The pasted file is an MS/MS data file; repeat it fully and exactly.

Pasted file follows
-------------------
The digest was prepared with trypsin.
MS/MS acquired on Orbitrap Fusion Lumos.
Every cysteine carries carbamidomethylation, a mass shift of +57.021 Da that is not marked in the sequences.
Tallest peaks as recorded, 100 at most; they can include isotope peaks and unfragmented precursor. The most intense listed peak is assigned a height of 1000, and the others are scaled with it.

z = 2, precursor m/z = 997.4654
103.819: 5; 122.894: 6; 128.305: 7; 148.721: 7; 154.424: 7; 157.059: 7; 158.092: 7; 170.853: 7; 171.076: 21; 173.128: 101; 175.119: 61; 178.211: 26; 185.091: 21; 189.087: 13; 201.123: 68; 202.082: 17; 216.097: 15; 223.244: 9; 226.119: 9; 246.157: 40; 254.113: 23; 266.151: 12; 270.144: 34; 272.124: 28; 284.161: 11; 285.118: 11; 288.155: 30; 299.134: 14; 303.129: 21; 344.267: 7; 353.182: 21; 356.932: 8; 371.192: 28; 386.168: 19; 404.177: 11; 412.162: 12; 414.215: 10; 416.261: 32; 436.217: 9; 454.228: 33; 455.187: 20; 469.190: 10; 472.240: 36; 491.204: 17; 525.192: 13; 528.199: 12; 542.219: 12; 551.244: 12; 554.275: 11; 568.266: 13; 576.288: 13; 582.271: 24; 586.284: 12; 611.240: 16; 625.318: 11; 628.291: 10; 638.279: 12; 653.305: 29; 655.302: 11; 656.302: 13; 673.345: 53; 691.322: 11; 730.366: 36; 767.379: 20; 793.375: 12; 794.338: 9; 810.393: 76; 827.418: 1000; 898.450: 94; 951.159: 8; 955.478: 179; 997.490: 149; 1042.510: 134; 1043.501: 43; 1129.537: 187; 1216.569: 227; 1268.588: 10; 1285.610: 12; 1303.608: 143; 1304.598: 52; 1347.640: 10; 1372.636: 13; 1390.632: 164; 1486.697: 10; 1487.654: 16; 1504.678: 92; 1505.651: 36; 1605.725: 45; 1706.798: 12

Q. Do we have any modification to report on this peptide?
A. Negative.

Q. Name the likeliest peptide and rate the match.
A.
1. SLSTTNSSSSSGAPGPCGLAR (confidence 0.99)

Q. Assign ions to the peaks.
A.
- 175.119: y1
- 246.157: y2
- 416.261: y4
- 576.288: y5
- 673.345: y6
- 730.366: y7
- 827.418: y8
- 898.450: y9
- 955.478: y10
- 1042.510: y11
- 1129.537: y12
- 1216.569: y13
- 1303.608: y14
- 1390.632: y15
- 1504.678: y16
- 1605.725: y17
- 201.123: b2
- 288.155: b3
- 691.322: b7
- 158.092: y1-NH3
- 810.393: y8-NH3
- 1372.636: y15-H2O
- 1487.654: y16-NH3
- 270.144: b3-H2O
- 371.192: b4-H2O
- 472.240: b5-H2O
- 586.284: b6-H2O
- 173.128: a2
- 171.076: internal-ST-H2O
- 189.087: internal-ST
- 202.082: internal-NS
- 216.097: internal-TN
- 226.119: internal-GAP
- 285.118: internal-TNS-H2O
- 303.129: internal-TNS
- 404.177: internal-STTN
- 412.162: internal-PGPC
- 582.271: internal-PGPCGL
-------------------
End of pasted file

The digest was prepared with trypsin.
MS/MS acquired on Orbitrap Fusion Lumos.
Every cysteine carries carbamidomethylation, a mass shift of +57.021 Da that is not marked in the sequences.
Tallest peaks as recorded, 100 at most; they can include isotope peaks and unfragmented precursor. The most intense listed peak is assigned a height of 1000, and the others are scaled with it.

z = 2, precursor m/z = 997.4654
103.819: 5; 122.894: 6; 128.305: 7; 148.721: 7; 154.424: 7; 157.059: 7; 158.092: 7; 170.853: 7; 171.076: 21; 173.128: 101; 175.119: 61; 178.211: 26; 185.091: 21; 189.087: 13; 201.123: 68; 202.082: 17; 216.097: 15; 223.244: 9; 226.119: 9; 246.157: 40; 254.113: 23; 266.151: 12; 270.144: 34; 272.124: 28; 284.161: 11; 285.118: 11; 288.155: 30; 299.134: 14; 303.129: 21; 344.267: 7; 353.182: 21; 356.932: 8; 371.192: 28; 386.168: 19; 404.177: 11; 412.162: 12; 414.215: 10; 416.261: 32; 436.217: 9; 454.228: 33; 455.187: 20; 469.190: 10; 472.240: 36; 491.204: 17; 525.192: 13; 528.199: 12; 542.219: 12; 551.244: 12; 554.275: 11; 568.266: 13; 576.288: 13; 582.271: 24; 586.284: 12; 611.240: 16; 625.318: 11; 628.291: 10; 638.279: 12; 653.305: 29; 655.302: 11; 656.302: 13; 673.345: 53; 691.322: 11; 730.366: 36; 767.379: 20; 793.375: 12; 794.338: 9; 810.393: 76; 827.418: 1000; 898.450: 94; 951.159: 8; 955.478: 179; 997.490: 149; 1042.510: 134; 1043.501: 43; 1129.537: 187; 1216.569: 227; 1268.588: 10; 1285.610: 12; 1303.608: 143; 1304.598: 52; 1347.640: 10; 1372.636: 13; 1390.632: 164; 1486.697: 10; 1487.654: 16; 1504.678: 92; 1505.651: 36; 1605.725: 45; 1706.798: 12

Q. Do we have any modification to report on this peptide?
A. Negative.

Q. Name the likeliest peptide and rate the match.
A.
1. SLSTTNSSSSSGAPGPCGLAR (confidence 0.99)

Q. Assign ions to the peaks.
A.
- 175.119: y1
- 246.157: y2
- 416.261: y4
- 576.288: y5
- 673.345: y6
- 730.366: y7
- 827.418: y8
- 898.450: y9
- 955.478: y10
- 1042.510: y11
- 1129.537: y12
- 1216.569: y13
- 1303.608: y14
- 1390.632: y15
- 1504.678: y16
- 1605.725: y17
- 201.123: b2
- 288.155: b3
- 691.322: b7
- 158.092: y1-NH3
- 810.393: y8-NH3
- 1372.636: y15-H2O
- 1487.654: y16-NH3
- 270.144: b3-H2O
- 371.192: b4-H2O
- 472.240: b5-H2O
- 586.284: b6-H2O
- 173.128: a2
- 171.076: internal-ST-H2O
- 189.087: internal-ST
- 202.082: internal-NS
- 216.097: internal-TN
- 226.119: internal-GAP
- 285.118: internal-TNS-H2O
- 303.129: internal-TNS
- 404.177: internal-STTN
- 412.162: internal-PGPC
- 582.271: internal-PGPCGL